For decades, power in Sweden has bounced back and forth between centre-left and centre-right coalitions. On the face of it, this week’s election results are no different: the formal resignation of prime minister Magdalena Andersson yesterday was followed by a declaration from opposition leader Ulf Kristersson that he intended to form a coalition government. However, this election has been reported differently to others. This is because of the success of the Sweden Democrats (SD), a party with roots in the neo-Nazi movement.
Like all European countries, Sweden is suffering from high inflation turbo-charged by energy costs. It is also contending with rising levels of violent crime. In August the shooting of a woman in Malmö brought the number of gun deaths this year to 44, meaning that 2022 is on course to be the most violent in the nation’s recent history. A country famed for its social cohesion has also struggled to integrate the 150,000 asylum seekers whom it took in during the 2015 refugee crisis.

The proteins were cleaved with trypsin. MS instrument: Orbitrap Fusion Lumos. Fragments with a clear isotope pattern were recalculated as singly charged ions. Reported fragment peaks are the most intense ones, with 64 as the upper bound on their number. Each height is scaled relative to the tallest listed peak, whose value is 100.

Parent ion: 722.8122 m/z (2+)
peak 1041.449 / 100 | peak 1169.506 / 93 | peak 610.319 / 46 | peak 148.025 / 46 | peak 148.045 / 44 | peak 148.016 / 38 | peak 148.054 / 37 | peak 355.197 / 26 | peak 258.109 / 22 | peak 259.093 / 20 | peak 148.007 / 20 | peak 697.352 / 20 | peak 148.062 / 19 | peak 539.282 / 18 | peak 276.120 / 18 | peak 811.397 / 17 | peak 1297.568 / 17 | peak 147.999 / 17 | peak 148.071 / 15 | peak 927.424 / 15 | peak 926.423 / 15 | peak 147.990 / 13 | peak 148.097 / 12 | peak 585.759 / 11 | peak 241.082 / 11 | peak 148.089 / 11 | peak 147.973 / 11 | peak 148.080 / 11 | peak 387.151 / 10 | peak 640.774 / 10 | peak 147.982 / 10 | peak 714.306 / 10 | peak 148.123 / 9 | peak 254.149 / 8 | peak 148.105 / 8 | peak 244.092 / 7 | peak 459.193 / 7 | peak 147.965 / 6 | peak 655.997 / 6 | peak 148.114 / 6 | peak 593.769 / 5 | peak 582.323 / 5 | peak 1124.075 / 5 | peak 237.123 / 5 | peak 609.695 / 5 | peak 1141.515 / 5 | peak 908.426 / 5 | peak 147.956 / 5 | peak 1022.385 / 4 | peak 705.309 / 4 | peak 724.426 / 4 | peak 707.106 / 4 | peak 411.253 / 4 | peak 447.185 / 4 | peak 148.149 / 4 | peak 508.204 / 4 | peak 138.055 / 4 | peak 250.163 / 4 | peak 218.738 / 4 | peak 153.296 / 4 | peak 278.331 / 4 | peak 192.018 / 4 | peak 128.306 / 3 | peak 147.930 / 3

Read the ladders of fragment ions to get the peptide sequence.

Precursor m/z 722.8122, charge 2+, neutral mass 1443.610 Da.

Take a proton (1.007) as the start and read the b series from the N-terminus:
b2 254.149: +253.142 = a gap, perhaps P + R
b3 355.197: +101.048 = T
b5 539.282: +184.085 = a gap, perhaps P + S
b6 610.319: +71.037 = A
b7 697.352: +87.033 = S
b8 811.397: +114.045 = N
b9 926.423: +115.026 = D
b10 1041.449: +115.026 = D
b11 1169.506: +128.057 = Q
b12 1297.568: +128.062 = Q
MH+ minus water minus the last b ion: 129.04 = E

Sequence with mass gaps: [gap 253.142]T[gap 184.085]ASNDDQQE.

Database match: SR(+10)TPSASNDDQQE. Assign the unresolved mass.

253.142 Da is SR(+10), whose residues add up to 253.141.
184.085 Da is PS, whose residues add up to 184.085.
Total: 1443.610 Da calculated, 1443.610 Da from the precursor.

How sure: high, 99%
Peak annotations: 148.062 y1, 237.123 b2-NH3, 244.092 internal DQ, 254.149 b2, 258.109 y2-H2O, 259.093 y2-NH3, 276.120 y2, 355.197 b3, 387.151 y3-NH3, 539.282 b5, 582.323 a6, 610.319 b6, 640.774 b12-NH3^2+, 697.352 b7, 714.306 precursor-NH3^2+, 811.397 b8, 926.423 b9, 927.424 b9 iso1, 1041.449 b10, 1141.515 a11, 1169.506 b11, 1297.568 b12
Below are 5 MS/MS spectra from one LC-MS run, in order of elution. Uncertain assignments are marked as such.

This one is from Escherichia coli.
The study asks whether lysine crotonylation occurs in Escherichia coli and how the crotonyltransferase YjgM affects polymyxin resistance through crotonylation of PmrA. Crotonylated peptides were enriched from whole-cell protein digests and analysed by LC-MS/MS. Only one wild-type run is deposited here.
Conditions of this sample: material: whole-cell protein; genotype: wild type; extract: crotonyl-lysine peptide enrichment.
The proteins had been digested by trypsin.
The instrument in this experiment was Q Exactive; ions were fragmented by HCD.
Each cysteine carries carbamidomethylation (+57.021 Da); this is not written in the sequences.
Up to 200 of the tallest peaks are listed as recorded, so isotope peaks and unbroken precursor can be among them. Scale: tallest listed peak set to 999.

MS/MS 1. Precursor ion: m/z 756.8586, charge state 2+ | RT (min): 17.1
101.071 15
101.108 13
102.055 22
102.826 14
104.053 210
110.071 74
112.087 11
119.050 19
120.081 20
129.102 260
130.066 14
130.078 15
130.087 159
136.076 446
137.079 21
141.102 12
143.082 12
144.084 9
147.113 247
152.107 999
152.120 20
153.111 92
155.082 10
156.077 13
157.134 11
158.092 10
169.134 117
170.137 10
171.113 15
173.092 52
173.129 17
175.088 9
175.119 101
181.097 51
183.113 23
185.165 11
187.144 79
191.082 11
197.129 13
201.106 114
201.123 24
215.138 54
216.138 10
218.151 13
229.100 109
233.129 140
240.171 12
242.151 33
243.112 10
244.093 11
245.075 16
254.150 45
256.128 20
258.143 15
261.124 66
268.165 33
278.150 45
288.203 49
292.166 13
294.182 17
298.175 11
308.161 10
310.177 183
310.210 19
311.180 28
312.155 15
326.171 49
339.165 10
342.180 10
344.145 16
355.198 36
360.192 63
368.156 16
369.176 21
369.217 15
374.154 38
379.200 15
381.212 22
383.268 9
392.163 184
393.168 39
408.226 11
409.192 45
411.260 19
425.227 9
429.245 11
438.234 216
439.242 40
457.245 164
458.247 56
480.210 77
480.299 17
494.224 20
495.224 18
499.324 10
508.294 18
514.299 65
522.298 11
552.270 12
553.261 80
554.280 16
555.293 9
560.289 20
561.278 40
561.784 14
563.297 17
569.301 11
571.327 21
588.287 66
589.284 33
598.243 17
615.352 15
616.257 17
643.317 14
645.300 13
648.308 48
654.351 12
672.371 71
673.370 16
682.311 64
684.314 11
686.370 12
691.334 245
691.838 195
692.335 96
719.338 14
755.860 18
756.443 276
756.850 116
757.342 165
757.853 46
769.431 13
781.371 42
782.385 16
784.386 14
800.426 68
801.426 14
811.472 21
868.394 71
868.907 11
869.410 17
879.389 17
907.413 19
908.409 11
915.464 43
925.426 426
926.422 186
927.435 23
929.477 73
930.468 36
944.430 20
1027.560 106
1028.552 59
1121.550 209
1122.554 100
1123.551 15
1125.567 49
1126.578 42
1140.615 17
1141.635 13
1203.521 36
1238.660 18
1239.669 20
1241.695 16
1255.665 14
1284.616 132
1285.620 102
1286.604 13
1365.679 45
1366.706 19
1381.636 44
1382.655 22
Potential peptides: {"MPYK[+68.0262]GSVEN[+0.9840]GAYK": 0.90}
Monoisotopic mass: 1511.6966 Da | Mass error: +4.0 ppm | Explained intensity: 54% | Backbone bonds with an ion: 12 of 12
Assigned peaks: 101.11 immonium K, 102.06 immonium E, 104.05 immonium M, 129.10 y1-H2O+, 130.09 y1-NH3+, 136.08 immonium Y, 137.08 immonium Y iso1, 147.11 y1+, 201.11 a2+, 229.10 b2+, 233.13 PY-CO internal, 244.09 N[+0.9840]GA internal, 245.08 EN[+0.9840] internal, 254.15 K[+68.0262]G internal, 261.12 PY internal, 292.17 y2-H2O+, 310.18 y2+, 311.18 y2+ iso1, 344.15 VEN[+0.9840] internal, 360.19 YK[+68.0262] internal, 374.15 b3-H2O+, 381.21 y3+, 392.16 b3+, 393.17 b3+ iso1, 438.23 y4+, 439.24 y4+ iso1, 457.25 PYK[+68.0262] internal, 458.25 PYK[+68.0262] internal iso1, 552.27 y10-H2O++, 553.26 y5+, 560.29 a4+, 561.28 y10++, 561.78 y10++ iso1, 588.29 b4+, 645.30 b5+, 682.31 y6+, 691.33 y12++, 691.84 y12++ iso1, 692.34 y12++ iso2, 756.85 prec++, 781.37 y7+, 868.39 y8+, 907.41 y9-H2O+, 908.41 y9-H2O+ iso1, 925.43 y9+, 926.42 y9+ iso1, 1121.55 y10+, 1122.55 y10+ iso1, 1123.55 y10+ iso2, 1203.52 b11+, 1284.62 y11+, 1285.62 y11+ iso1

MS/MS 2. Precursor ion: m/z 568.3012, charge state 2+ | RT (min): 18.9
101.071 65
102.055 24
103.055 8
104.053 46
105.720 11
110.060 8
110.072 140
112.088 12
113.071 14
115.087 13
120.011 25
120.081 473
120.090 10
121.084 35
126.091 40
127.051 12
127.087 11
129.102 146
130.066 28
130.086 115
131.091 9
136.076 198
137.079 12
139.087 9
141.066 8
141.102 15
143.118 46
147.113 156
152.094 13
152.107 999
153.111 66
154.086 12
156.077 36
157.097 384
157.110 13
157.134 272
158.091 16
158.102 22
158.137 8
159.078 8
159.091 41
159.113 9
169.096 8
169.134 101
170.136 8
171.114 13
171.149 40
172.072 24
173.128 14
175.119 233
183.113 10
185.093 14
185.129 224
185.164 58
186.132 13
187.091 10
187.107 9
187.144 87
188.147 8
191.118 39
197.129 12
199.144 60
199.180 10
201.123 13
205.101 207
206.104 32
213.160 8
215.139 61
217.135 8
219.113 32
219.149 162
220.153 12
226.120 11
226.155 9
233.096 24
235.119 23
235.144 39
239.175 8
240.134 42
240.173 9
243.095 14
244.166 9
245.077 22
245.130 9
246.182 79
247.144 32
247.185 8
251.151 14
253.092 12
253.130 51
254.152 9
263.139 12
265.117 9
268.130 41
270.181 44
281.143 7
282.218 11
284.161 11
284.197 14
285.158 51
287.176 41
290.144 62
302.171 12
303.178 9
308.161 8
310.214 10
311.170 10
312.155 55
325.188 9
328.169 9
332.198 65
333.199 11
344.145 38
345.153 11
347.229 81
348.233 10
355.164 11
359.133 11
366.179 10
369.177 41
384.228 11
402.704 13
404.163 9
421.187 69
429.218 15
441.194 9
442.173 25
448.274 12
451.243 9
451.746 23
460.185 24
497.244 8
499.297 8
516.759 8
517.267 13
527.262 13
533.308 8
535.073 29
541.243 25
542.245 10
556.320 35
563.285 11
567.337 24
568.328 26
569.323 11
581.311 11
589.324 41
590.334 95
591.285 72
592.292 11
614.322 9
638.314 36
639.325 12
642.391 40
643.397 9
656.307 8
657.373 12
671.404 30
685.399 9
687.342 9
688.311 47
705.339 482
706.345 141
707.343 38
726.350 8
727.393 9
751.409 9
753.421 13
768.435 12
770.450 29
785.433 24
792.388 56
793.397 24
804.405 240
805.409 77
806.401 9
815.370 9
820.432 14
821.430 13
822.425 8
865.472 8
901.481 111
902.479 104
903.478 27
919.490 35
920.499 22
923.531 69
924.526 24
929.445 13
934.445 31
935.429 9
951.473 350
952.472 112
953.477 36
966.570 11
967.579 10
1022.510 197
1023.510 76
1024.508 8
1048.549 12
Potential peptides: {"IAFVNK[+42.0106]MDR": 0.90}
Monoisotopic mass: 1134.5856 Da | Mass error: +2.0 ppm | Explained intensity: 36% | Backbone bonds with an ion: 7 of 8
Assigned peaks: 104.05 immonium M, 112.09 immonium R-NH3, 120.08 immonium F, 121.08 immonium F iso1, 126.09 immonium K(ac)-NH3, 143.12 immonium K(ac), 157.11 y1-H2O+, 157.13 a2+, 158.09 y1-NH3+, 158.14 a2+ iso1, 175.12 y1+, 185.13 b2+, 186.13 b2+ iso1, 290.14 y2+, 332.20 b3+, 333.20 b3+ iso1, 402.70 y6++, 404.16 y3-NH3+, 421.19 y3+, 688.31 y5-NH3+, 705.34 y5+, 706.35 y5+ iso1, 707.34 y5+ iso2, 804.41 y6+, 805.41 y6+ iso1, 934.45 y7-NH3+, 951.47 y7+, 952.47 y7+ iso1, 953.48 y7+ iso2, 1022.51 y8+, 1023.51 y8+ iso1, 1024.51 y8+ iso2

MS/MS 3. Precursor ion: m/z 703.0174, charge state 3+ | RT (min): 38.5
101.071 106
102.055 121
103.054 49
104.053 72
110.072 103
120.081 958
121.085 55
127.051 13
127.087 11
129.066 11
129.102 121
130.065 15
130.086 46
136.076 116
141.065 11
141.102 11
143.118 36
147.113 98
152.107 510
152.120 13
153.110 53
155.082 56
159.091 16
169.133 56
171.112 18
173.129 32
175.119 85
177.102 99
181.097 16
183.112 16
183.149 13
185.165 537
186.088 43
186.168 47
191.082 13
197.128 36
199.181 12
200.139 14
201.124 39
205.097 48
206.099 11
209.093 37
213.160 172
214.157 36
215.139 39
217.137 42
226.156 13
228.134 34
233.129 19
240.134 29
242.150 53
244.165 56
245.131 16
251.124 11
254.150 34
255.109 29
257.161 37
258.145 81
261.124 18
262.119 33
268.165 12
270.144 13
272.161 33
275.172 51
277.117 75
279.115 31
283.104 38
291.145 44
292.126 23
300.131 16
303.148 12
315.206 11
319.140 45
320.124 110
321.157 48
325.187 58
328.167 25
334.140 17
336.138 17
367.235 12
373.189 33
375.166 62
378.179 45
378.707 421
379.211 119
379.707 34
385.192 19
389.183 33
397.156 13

While the world has continued to hold Sweden up as a paragon of progressivism, it seems that this reputation might be crumbling. But this week’s results do not represent a country in disarray. Since violent crime was the number-one issue on voters’ minds, it is unsurprising that the party that focused most heavily on it won 20 per cent of the vote. Though the minatory statements of some SD leaders are undoubtedly disturbing, the moderating influence of coalition government will hopefully temper its extremity. The truth is that Sweden is neither a crime-ridden hellhole nor in the midst of a turn to fascism; nor is it a utopia. It is a European country like any other, one not immune to turbulence.
Alexis Self is Monocle’s associate editor.